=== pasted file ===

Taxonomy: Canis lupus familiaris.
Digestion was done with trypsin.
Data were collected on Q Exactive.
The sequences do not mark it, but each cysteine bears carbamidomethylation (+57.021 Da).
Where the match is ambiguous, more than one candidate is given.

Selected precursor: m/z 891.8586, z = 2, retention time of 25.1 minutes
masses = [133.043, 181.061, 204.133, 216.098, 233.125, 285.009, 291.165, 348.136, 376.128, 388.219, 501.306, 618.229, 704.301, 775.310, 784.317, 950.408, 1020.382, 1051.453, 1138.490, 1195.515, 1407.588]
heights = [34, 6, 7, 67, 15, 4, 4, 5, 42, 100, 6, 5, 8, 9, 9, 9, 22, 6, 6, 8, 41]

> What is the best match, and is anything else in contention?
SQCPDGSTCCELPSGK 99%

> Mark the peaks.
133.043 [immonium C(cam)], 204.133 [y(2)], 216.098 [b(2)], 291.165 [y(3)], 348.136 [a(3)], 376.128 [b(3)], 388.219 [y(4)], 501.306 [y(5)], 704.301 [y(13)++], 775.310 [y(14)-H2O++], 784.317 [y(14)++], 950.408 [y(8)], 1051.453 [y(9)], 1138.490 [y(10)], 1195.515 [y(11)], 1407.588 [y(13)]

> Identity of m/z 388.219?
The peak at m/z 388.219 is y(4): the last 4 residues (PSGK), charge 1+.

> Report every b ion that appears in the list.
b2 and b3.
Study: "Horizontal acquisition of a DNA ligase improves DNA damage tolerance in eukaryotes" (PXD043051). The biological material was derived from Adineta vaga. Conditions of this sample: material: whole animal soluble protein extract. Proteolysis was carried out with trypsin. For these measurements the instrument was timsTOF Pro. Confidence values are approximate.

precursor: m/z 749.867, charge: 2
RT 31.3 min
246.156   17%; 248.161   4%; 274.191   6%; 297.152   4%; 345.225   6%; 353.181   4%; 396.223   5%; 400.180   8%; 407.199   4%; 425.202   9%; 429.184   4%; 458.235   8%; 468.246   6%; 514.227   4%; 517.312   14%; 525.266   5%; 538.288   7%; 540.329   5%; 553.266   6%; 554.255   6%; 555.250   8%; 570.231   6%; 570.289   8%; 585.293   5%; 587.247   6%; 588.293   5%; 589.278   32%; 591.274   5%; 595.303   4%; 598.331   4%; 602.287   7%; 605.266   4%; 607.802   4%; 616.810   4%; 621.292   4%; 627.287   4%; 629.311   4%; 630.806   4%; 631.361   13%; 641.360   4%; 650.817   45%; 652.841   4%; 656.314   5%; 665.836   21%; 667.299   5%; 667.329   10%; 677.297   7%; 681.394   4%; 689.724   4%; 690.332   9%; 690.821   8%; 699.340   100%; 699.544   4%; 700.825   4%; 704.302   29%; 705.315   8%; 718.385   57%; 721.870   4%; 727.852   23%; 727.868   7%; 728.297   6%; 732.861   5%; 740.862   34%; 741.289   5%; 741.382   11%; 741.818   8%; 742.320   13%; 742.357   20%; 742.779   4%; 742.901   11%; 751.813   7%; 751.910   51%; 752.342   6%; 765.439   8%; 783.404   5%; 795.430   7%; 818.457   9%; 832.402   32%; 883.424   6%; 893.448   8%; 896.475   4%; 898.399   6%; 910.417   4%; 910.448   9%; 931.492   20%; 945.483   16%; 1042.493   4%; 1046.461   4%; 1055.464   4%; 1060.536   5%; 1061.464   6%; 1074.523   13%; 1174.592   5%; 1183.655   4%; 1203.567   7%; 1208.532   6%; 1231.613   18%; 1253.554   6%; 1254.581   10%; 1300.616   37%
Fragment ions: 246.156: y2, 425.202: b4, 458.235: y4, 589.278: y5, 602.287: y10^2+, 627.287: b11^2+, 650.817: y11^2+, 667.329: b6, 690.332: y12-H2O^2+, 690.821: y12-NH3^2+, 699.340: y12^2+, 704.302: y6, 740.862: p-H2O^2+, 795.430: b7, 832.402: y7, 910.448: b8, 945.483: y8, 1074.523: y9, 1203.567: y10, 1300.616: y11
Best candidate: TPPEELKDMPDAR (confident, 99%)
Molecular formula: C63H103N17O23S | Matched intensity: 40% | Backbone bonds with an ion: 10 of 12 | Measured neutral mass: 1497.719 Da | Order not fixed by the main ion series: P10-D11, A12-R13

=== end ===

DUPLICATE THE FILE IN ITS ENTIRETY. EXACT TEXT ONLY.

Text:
Taxonomy: Canis lupus familiaris.
Digestion was done with trypsin.
Data were collected on Q Exactive.
The sequences do not mark it, but each cysteine bears carbamidomethylation (+57.021 Da).
Where the match is ambiguous, more than one candidate is given.

Selected precursor: m/z 891.8586, z = 2, retention time of 25.1 minutes
masses = [133.043, 181.061, 204.133, 216.098, 233.125, 285.009, 291.165, 348.136, 376.128, 388.219, 501.306, 618.229, 704.301, 775.310, 784.317, 950.408, 1020.382, 1051.453, 1138.490, 1195.515, 1407.588]
heights = [34, 6, 7, 67, 15, 4, 4, 5, 42, 100, 6, 5, 8, 9, 9, 9, 22, 6, 6, 8, 41]

> What is the best match, and is anything else in contention?
SQCPDGSTCCELPSGK 99%

> Mark the peaks.
133.043 [immonium C(cam)], 204.133 [y(2)], 216.098 [b(2)], 291.165 [y(3)], 348.136 [a(3)], 376.128 [b(3)], 388.219 [y(4)], 501.306 [y(5)], 704.301 [y(13)++], 775.310 [y(14)-H2O++], 784.317 [y(14)++], 950.408 [y(8)], 1051.453 [y(9)], 1138.490 [y(10)], 1195.515 [y(11)], 1407.588 [y(13)]

> Identity of m/z 388.219?
The peak at m/z 388.219 is y(4): the last 4 residues (PSGK), charge 1+.

> Report every b ion that appears in the list.
b2 and b3.
Study: "Horizontal acquisition of a DNA ligase improves DNA damage tolerance in eukaryotes" (PXD043051). The biological material was derived from Adineta vaga. Conditions of this sample: material: whole animal soluble protein extract. Proteolysis was carried out with trypsin. For these measurements the instrument was timsTOF Pro. Confidence values are approximate.

precursor: m/z 749.867, charge: 2
RT 31.3 min
246.156   17%; 248.161   4%; 274.191   6%; 297.152   4%; 345.225   6%; 353.181   4%; 396.223   5%; 400.180   8%; 407.199   4%; 425.202   9%; 429.184   4%; 458.235   8%; 468.246   6%; 514.227   4%; 517.312   14%; 525.266   5%; 538.288   7%; 540.329   5%; 553.266   6%; 554.255   6%; 555.250   8%; 570.231   6%; 570.289   8%; 585.293   5%; 587.247   6%; 588.293   5%; 589.278   32%; 591.274   5%; 595.303   4%; 598.331   4%; 602.287   7%; 605.266   4%; 607.802   4%; 616.810   4%; 621.292   4%; 627.287   4%; 629.311   4%; 630.806   4%; 631.361   13%; 641.360   4%; 650.817   45%; 652.841   4%; 656.314   5%; 665.836   21%; 667.299   5%; 667.329   10%; 677.297   7%; 681.394   4%; 689.724   4%; 690.332   9%; 690.821   8%; 699.340   100%; 699.544   4%; 700.825   4%; 704.302   29%; 705.315   8%; 718.385   57%; 721.870   4%; 727.852   23%; 727.868   7%; 728.297   6%; 732.861   5%; 740.862   34%; 741.289   5%; 741.382   11%; 741.818   8%; 742.320   13%; 742.357   20%; 742.779   4%; 742.901   11%; 751.813   7%; 751.910   51%; 752.342   6%; 765.439   8%; 783.404   5%; 795.430   7%; 818.457   9%; 832.402   32%; 883.424   6%; 893.448   8%; 896.475   4%; 898.399   6%; 910.417   4%; 910.448   9%; 931.492   20%; 945.483   16%; 1042.493   4%; 1046.461   4%; 1055.464   4%; 1060.536   5%; 1061.464   6%; 1074.523   13%; 1174.592   5%; 1183.655   4%; 1203.567   7%; 1208.532   6%; 1231.613   18%; 1253.554   6%; 1254.581   10%; 1300.616   37%
Fragment ions: 246.156: y2, 425.202: b4, 458.235: y4, 589.278: y5, 602.287: y10^2+, 627.287: b11^2+, 650.817: y11^2+, 667.329: b6, 690.332: y12-H2O^2+, 690.821: y12-NH3^2+, 699.340: y12^2+, 704.302: y6, 740.862: p-H2O^2+, 795.430: b7, 832.402: y7, 910.448: b8, 945.483: y8, 1074.523: y9, 1203.567: y10, 1300.616: y11
Best candidate: TPPEELKDMPDAR (confident, 99%)
Molecular formula: C63H103N17O23S | Matched intensity: 40% | Backbone bonds with an ion: 10 of 12 | Measured neutral mass: 1497.719 Da | Order not fixed by the main ion series: P10-D11, A12-R13